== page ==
Prayut at risk of becoming third PM axed by charter court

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General Prayut Chan-o-cha has defied a demand by anti-government protesters for him to step down as prime minister. But he may lose his seat if the Constitutional Court finds him guilty of violating the supreme law next month.

The court is scheduled to rule on December 2 whether Prayut violated the Constitution by occupying an official Army residence after his mandatory retirement from the military more than six years ago.

The case was brought to court by House Speaker Chuan Leekpai at the request of opposition leader Sompong Amornwiwat.

General Prayut is accused of breaking the supreme law by staying on at the residence inside the First Infantry Battalion of Royal Guards on Vibhavadi Rangsit Road in Bangkok after leaving the Army in 2014.

Prayut served as commander-in-chief of the Royal Thai Army from October 1, 2010, until September 30, 2014. He had earlier seized power in a coup against the Pheu Thai-led government on May 22, 2014.

The opposition leader’s petition alleges the PM breached constitutional provisions that forbid a government minister from “receiving any special money or benefit from a government agency, state agency or state enterprise apart from that given by the government agency, state agency or state enterprise to other persons in the ordinary course of business”.

In so doing, the petition alleges, General Prayut also violated Section 160 of the Constitution which states: “A minister must not behave in ways that constitute a serious violation of or failure to comply with ethical standards.”

According to Section 170, a violation of Section 160 warrants termination of the culprit’s ministerial post.

In other words, General Prayut could lose his premiership if the Constitutional Court rules in favour of the opposition leader’s petition.

Since its establishment in 1997, the Constitutional Court has sent two prime ministers packing for violating the charter.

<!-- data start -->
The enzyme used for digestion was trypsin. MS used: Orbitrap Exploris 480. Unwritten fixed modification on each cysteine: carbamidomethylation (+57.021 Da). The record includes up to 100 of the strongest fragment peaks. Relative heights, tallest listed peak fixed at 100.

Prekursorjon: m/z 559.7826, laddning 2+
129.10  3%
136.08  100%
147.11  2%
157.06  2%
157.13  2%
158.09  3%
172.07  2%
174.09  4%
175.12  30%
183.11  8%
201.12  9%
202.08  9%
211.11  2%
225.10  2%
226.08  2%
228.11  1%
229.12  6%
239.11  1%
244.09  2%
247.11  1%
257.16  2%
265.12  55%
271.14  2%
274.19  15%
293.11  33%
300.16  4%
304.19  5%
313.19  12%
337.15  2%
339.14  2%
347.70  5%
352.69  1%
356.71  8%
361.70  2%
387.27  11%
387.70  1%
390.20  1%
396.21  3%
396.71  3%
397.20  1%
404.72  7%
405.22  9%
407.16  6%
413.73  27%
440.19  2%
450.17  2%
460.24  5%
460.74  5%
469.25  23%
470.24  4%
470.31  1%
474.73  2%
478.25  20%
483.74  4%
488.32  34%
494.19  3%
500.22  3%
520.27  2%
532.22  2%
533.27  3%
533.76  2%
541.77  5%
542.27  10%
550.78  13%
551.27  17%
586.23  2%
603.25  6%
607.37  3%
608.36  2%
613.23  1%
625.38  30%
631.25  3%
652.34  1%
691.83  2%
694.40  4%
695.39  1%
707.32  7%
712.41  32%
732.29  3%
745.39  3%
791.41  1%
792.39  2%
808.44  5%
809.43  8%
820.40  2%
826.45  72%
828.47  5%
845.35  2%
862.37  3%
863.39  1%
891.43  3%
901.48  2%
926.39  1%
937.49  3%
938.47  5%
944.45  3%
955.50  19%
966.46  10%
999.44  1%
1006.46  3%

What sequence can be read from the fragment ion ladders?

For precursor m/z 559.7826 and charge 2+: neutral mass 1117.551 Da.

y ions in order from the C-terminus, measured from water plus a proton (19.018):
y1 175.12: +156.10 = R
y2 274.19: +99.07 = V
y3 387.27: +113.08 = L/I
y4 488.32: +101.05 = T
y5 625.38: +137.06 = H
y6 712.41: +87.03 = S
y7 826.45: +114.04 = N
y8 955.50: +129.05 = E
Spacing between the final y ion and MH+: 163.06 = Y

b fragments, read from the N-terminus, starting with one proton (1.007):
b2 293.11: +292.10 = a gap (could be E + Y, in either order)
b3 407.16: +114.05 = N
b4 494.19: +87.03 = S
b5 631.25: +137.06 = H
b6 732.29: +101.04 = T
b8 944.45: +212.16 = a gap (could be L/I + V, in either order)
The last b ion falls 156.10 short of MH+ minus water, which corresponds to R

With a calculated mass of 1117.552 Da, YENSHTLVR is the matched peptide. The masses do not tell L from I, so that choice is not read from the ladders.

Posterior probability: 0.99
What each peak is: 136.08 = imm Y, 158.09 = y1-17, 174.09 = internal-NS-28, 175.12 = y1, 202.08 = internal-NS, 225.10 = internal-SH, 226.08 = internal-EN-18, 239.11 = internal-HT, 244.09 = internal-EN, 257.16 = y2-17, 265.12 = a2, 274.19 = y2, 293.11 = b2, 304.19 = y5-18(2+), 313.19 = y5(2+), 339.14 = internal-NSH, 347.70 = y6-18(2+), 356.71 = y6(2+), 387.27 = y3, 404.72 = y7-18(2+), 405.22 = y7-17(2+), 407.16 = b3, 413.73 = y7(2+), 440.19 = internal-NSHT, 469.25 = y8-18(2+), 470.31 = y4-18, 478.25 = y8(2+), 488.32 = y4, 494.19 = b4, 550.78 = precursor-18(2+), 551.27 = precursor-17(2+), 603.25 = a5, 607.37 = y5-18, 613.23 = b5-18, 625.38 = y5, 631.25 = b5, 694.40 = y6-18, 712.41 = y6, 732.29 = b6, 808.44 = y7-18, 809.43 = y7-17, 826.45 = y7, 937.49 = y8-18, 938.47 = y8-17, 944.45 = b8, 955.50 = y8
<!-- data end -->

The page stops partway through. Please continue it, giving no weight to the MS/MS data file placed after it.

The first was Samak Sundaravej, prime minister for People Power Party affiliated with former premier Thaksin Shinawatra, who had been ousted in a coup two years’ earlier.

In September 2008, the Constitutional Court found that Samak violated the constitutional provision prohibiting the prime minister from being an employee of any business or individual. Samak was found to have been hired by a television production house to host a TV cooking programme for a monthly salary of Bt80,000.

The court ruled that by allowing himself to be employed by the company, Samak acted in violation of the charter clause, which is aimed at preventing conflicts of interest among government ministers.

The verdict sparked controversy, with many legal experts claiming the court had misinterpreted the spirit of law.

Chulalongkorn University law expert Pornson Liengboonlertchai commented after the ruling that the constitutional provision was aimed at preventing conflicts of interest and abuse of power by government ministers.

However, he did not see how Samak’s stint as a TV host could result in him abusing his official post to benefit his employer.

“The Constitutional Court should review the Samak case’s verdict to determine the scope of the mistake, particularly regarding the constitutional interpretation,” Pornson wrote in a Prachatai article published on September 29, 2008.

“This verdict has been widely criticised and many people and academics do not accept it,” he added.

Former president of the Constitutional Court, Vasant Sroipisuthi, acknowledged in 2013 that “hurried” preparation of the written verdict in Samak’s case made it prone to error. But he later clarified that this did not mean the verdict was defective.

Yingluck Shinawatra, Thailand’s first female prime minister and sister to Thaksin, was the second PM to be disqualified by the Constitutional Court.

In May 2014, the court ruled that Yingluck had violated the charter by transferring Thawil Pliensri from his post as National Security Council secretary-general in 2011.

“The prime minister’s status has ended. She can no longer stay in her position acting as caretaker prime minister,” the court said in a statement.

Yingluck was found to have abused her power as prime minister by moving Thawil to make way for her relative to be appointed as national police chief.

Thawil was moved from his post in September 2011, paving the way for then-police chief Wichean Potephosree to replace him. Priewpan Damapong – the brother of Thaksin’s ex-wife Khunying Potjaman Na Pombejra succeeded Wichean as police chief.

By Thai PBS World’s Political Desk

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